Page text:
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Tesla Sues Zoox, Alleging Brazen Trade Secret Theft

An email blunder by a former Tesla employee produced some credible evidence.


It appears that Tesla is catching up on some unresolved business relating to alleged trade secret infringement, as evidenced by a lawsuit the company filed last week against four former employees who all left the electric carmaker to work for the up-and-coming driverless startup Zoox.

Zoox intends to “solve the unique challenges of autonomous mobility” and to do it quickly. The maker of a “symmetrical, bidirectional, zero-emissions vehicle” hopes to have road-ready deployments by year 2020.

But this latest development will surely cause some hiccups as Zoox, who was also named in the suit, when they are forced to defend against the claims of Tesla who happens to have some pretty credible proof.

Tesla says that these former employees all worked in capacities relating to production distribution and warehousing. The suit alleges they stole proprietary information relating to inventory procedures and even full schematics of Tesla warehouse layouts.

They were sending the information to their personal email accounts, or to one another, while still employed at Tesla, though one of the smoking guns reflects a particularly boneheaded gaffe: former employee Craig Emigh, named in the suit, slapped a Zoox logo on a proprietarty Tesla document and sent it to one of his ex-Tesla colleagues at Zoox. But he sent it to their old Tesla email address.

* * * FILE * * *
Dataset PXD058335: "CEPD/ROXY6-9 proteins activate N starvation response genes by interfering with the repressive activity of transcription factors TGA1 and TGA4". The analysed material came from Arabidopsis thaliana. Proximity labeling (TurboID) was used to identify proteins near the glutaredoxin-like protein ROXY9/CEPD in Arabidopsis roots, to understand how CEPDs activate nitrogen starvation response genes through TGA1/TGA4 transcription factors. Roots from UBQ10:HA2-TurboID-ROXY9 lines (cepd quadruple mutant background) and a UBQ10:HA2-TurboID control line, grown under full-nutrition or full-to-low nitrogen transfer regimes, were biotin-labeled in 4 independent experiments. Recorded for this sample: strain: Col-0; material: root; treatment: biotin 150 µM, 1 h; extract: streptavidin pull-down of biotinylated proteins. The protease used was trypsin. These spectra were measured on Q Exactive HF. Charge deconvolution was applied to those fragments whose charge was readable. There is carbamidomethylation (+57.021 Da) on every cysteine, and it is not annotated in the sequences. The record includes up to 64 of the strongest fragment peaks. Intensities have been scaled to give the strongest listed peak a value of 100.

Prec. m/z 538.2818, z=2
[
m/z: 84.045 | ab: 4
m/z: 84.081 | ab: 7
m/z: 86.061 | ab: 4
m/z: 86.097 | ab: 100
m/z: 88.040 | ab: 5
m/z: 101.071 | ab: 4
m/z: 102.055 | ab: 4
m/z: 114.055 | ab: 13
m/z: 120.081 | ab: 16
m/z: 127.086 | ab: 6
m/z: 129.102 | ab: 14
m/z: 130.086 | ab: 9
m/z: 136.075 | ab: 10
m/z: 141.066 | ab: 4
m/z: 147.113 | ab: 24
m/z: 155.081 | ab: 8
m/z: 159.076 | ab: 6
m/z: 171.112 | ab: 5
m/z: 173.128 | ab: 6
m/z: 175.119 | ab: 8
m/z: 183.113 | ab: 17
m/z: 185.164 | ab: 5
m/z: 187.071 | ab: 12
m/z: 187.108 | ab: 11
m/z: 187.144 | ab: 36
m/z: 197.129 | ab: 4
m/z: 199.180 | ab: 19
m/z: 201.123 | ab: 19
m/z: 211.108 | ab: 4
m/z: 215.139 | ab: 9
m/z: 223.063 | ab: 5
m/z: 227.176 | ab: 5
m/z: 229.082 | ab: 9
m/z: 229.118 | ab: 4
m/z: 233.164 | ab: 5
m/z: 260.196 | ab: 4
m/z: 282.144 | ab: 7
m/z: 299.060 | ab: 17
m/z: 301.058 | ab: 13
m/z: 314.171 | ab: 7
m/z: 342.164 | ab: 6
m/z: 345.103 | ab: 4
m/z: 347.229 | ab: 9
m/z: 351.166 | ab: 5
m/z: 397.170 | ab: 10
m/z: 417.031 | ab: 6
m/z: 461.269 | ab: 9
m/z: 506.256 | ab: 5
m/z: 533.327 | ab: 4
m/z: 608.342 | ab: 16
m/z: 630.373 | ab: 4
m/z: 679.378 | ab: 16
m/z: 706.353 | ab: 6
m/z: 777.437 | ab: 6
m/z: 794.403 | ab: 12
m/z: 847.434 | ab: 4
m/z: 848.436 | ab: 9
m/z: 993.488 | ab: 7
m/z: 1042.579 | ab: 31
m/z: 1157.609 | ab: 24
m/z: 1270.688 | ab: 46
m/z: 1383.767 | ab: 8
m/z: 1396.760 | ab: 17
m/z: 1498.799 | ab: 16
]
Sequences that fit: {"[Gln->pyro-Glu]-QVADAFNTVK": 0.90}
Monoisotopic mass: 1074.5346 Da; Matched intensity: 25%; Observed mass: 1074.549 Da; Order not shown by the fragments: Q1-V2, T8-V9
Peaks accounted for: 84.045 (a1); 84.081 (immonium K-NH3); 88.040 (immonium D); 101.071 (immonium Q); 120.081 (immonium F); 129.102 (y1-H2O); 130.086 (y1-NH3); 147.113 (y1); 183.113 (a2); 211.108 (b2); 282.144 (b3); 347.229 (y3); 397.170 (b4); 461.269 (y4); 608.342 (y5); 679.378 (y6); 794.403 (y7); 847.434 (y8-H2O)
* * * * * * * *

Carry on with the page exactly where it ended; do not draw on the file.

Despite this blooper, a report produced by Wired has stressed that trade secret cases are often quite complex. Though the law won’t require Tesla to prove that Zoox knew about the infringement – apparently the company is responsible for the actions of its employees either way – but it does require a pretty heavy burden of proof in other areas. To prove that information was a certifiable trade secret – and not just sensitive info – Tesla would have to convince a court that not only was did it try really hard to keep the info confidential, but also that Zoox couldn’t have just figured out some of this stuff on their own through reverse engineering. Not to mention, Tesla has to prove that Zoox benefited in a significant way – through major cost or time savings.

So despite this email blunder, it remains to be seen how this case will resolve. Zoox declined to comment for the Wired report, and has 21 days to respond to Tesla.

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